Why we should support victims who stand up to men like DSK
Three months ago, Dominique Strauss-Kahn was one of the world's most powerful bankers and even had his eye on the presidency of France.
In a matter of weeks, he has been arrested, charged with serious sexual offences, forced to resign from his job and then suddenly, in a stunning reversal, released from his onerous bail conditions.
By last weekend, the plot had begun to resemble a Greek drama with DSK as the victim of a miscarriage of justice, readying himself for the most astonishing of political resurrections in the final act.
Then enter, stage left, a young French journalist called Tristane Banon.
It isn't her first appearance in the piece but, just as one set of charges against the former head of the IMF appears to be on the point of collapse, she has taken over the role of his potential Nemesis.
Two days ago Banon filed a criminal complaint in which she alleged that Strauss-Kahn tried to rape her in 2002.
This has been greeted with everything from total incredulity to a muted acknowledgement that assumptions about DSK's swift return to frontline politics in France were premature.
Why, demand his most loyal supporters, did Banon wait nine years to file a case?
They believe that men like DSK, who are widely regarded as 'grands seducteurs' in France, are vulnerable to false accusations by women who've misunderstood their intentions, or exploited their weakness.
This certainly isn't how it looks from the standpoint of people who work for organisations that support victims.
The disbelief that has greeted Banon's complaint is common in sexual assault cases, reflecting a series of mistaken assumptions - or 'rape myths' - about how victims behave.
First, it's not unusual for victims to wait years before they feel able to report their experience.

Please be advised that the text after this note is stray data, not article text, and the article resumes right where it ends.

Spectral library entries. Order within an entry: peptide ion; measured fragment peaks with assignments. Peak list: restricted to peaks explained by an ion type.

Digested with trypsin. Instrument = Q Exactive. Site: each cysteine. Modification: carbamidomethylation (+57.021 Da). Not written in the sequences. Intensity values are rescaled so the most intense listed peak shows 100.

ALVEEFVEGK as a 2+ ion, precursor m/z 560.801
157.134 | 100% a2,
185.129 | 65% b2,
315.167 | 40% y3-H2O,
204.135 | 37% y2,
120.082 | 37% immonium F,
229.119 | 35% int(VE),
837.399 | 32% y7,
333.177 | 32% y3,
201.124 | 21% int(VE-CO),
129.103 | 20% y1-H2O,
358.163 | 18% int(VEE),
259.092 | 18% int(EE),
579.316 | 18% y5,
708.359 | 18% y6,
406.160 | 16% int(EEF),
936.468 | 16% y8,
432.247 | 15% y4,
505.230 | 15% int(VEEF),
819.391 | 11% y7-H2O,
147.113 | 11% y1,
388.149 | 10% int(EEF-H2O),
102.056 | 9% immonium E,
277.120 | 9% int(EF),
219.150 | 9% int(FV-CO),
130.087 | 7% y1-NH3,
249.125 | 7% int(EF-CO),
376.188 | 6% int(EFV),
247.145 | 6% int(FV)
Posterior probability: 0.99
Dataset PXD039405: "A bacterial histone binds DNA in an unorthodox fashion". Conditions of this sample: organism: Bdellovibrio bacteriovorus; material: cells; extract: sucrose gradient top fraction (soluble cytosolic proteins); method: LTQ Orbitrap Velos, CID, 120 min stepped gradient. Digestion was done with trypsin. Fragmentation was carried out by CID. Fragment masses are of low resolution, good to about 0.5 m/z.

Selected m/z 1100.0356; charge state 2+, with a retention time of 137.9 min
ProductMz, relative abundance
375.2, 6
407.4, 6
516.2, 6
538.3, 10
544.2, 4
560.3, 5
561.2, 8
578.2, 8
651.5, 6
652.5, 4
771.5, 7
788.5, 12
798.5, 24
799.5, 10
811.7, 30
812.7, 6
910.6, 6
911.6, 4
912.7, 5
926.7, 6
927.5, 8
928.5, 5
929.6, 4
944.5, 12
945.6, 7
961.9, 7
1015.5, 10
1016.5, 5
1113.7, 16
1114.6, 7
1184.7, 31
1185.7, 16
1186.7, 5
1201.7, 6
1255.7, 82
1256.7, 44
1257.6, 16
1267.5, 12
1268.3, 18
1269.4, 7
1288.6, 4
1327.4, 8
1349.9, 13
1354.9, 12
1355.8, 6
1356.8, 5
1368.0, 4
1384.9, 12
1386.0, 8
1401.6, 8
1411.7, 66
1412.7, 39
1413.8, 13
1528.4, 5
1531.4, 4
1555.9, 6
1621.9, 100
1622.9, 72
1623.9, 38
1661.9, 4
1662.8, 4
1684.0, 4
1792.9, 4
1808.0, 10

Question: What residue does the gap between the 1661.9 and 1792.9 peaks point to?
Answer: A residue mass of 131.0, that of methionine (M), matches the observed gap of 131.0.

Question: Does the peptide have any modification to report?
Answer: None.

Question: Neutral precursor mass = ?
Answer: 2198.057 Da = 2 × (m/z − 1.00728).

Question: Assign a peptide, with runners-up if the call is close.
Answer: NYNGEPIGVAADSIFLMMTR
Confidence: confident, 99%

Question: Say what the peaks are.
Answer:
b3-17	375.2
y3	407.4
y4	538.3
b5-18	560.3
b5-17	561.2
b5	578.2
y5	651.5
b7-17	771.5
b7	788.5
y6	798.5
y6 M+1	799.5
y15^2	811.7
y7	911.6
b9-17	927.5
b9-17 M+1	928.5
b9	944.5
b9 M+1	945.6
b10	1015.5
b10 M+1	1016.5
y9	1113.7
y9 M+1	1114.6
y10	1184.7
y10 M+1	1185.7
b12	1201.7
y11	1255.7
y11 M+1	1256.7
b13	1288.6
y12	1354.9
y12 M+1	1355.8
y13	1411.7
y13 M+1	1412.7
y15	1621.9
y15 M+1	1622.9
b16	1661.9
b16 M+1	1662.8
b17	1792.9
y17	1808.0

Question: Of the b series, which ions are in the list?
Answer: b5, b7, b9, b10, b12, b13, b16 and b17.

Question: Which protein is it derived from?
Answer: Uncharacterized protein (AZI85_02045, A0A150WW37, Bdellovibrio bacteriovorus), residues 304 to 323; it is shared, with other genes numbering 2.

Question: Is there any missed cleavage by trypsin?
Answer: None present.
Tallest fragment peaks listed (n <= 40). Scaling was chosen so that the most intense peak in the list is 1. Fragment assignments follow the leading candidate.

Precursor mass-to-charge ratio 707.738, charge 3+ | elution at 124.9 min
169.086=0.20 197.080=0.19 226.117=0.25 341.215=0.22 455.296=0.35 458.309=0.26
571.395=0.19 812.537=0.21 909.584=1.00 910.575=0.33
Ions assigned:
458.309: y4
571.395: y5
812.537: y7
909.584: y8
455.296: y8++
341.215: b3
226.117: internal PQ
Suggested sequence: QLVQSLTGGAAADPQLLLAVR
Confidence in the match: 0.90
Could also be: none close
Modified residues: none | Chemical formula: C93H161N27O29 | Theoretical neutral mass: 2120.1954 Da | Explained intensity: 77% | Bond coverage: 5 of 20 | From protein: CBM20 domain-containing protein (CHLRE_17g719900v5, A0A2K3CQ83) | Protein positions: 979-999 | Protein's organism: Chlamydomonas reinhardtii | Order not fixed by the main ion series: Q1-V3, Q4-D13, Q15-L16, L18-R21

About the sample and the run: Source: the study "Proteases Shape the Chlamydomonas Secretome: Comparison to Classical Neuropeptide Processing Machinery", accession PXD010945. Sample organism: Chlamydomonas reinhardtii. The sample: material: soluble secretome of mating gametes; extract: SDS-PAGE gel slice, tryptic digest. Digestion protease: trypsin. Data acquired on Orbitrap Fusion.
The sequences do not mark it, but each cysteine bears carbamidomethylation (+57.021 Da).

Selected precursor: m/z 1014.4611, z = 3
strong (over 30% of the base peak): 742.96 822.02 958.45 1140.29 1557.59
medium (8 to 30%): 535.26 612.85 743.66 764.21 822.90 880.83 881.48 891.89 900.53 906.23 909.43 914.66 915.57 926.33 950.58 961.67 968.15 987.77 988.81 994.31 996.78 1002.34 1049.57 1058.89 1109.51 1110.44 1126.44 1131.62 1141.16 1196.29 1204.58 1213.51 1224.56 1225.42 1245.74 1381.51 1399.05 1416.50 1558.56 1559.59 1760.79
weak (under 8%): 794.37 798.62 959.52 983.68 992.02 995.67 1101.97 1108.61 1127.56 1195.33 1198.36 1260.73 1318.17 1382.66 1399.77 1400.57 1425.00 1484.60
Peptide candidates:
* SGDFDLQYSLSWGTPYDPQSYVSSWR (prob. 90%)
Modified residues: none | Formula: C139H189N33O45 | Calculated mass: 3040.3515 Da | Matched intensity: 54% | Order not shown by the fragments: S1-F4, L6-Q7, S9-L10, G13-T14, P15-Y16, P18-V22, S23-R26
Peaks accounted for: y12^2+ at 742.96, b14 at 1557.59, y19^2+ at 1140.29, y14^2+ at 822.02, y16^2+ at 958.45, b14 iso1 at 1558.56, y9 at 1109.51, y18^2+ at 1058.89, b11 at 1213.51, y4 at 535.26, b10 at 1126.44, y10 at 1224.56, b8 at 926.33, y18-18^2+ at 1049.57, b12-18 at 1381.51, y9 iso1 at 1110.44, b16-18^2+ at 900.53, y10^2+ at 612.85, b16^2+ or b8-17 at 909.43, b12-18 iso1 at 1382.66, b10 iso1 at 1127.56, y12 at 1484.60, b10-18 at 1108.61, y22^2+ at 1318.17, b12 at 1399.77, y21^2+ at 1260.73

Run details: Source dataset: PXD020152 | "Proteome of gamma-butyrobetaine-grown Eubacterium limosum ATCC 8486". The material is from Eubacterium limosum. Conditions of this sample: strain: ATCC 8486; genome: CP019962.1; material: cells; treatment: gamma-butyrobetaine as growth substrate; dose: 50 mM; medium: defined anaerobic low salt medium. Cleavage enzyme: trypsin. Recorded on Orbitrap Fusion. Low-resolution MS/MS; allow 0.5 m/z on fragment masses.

In the instance in hand, Banon confided in her mother, Anne Mansouret, a Socialist councillor, at the time of the alleged assault.
DSK was then a hugely powerful figure in the French Socialist party, a former finance minister and potential presidential candidate, and Mansouret talked her daughter out of making a formal complaint - a course of action she now says she regrets.
But in 2007, Banon appeared on a TV show and said she had been attacked five years earlier by a politician whom she went to interview at his apartment.
DSK's name was bleeped out on the programme's transmission, but it is clear that Banon's accusation long predates his arrest on sexual assault charges in New York.
Nor is it unusual for victims to take action only when events appear to suggest that another woman has been attacked by the same assailant.
It's often only when a woman realises that her experience wasn't an isolated incident that she goes to the police.
In the most extreme British example, more than 100 women have come forward to identify themselves as possible victims of the Black Cab rapist, John Worboys, since he was convicted of attacks on 12 women in 2009.
Police or prosecutors sometimes decide an alleged victim wouldn't make a good witness, but that doesn't mean an assault didn't take place.
The French newspaper Le Monde reported on Wednesday that the director of the Crime Victims Treatment Centre at St Luke's-Roosevelt Hospital in Harlem, who examined DSK's first accuser on the day of the alleged assault, found her "in a state of shock, very shaken, very affected ... I didn't doubt her testimony".
It now seems unlikely that events in Suite 2806 at the New York Sofitel will ever be scrutinised in court, which is the proper place for such conflicting accounts to be tested.
Instead, attention has switched to Banon, whose mother says she decided to file a complaint against DSK after "maturely reflecting". The messy drama has yet to reach its finale, but DSK would be foolish to underestimate his latest adversary.